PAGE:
ABC--The attack in southern Kandahar province was the first deadly violence linked to the aftermath of the US army sergeant's killing spree and came hours after hundreds of students chanting "death to America" took to the streets of Jalalabad.
Two of president Hamid Karzai's brothers were in the delegation at the service, which came under sustained gunfire, a local reporter at the scene in Panjwayi district said on Tuesday.
"There was an armed attack on them from a distance and the firing continued for about 10 minutes," he said.
"Bullets were coming like rain on us," another witness said.
Taliban insurgents have vowed revenge for the killings by the US soldier, who walked out of his base in the early hours of Sunday morning, broke into three village houses and killed 16 people - nine of them women and children.
US forces in a helicopter had spotted the insurgents closing in on the ceremony but were told not to fire on them, one villager, who was sitting near Kandahar police chief General Abdul Raziq at the ceremony, said.
He heard a police officer telling the general: "They (foreign soldiers) are saying that 12 armed men are spotted by the helicopters and asking 'should we shoot them?'"
According to the witness, the police chief replied: "No don't shoot them, send your men out there." Minutes later the shooting started.
The delegation had left the area, with some heading back to Kandahar city, about 45 kilometres away, while others remained to continue an investigation into Sunday's shootings, a member of the delegation said.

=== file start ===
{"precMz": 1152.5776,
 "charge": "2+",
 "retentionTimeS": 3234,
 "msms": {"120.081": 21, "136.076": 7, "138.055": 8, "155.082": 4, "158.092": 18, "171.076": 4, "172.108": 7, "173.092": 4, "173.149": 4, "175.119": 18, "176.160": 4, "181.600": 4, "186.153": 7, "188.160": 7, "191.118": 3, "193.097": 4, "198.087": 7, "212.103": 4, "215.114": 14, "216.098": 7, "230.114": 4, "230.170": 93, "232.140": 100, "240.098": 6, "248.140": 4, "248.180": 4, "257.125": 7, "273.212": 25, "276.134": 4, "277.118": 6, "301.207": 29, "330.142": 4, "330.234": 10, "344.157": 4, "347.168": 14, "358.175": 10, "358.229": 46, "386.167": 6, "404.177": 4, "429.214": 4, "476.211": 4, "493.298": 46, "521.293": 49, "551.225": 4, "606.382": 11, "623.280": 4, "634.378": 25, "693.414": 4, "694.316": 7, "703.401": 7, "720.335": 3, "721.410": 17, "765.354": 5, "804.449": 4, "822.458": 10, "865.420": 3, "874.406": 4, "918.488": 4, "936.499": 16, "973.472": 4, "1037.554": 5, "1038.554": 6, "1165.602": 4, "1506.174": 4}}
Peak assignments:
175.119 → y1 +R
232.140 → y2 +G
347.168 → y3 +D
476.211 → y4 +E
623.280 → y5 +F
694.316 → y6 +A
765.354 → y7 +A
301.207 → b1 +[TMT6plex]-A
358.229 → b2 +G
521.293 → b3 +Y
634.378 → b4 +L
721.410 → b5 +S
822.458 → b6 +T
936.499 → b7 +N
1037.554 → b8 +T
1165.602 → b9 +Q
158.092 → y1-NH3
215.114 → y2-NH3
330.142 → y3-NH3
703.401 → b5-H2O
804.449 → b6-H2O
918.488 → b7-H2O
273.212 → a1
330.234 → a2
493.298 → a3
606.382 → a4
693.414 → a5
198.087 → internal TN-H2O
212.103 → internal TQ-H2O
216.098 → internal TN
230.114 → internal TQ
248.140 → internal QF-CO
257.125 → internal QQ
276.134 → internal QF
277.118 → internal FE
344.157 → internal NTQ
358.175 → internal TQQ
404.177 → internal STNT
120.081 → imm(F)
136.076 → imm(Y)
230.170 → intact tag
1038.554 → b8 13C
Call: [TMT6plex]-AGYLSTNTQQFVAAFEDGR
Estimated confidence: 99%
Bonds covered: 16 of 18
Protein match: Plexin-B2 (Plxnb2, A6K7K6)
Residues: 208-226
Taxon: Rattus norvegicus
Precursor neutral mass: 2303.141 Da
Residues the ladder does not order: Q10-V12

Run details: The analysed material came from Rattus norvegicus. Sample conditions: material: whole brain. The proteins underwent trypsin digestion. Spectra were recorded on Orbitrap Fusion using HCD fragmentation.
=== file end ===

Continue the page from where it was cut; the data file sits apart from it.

Earlier, hundreds of students chanting "death to America" and proclaiming holy war staged Afghanistan's first protest against the massacre.
The mob blocked the main highway from Jalalabad to the capital Kabul.
"Jihad (holy war) is the only way to get the invading Americans out of Afghanistan," one banner read, before the protesters dispersed peacefully after about two hours.
The demonstration followed a call by parliament for the public trial of the shooter.
The demonstrators also demanded Mr Karzai reject plans to sign a strategic pact with Washington that would allow US advisers and possibly special forces to remain beyond a 2014 deadline for foreign combat troops to leave Afghanistan.
US defence secretary Leon Panetta said the soldier suspected of the killings could face the death penalty if convicted.
The Pentagon chief said the soldier would be brought to justice under the US military legal code, which allows for the death penalty in some cases.
Mass demonstrations last month, over the burning of copies of the Koran at a US military base, turned violent leading to about 40 deaths.
The US embassy has warned its citizens similar protests could erupt over Sunday's shooting.
Meanwhile, the Taliban has threatened to behead US troops in revenge for the massacre.
"The Islamic Emirate once again warns the American animals that the Mujahedeen will avenge them, and with the help of Allah will kill and behead your sadistic murderous soldiers," Taliban spokesman Zabihullah Mujahid said in an emailed statement.
Mr Obama said the shootings had only increased his determination to get American troops out of Afghanistan.
However, he cautioned there should not be a "rush to the exits" for US forces who have been fighting in Afghanistan since 2001.
He said the drawdown set for the end of 2014 should be done in a responsible way.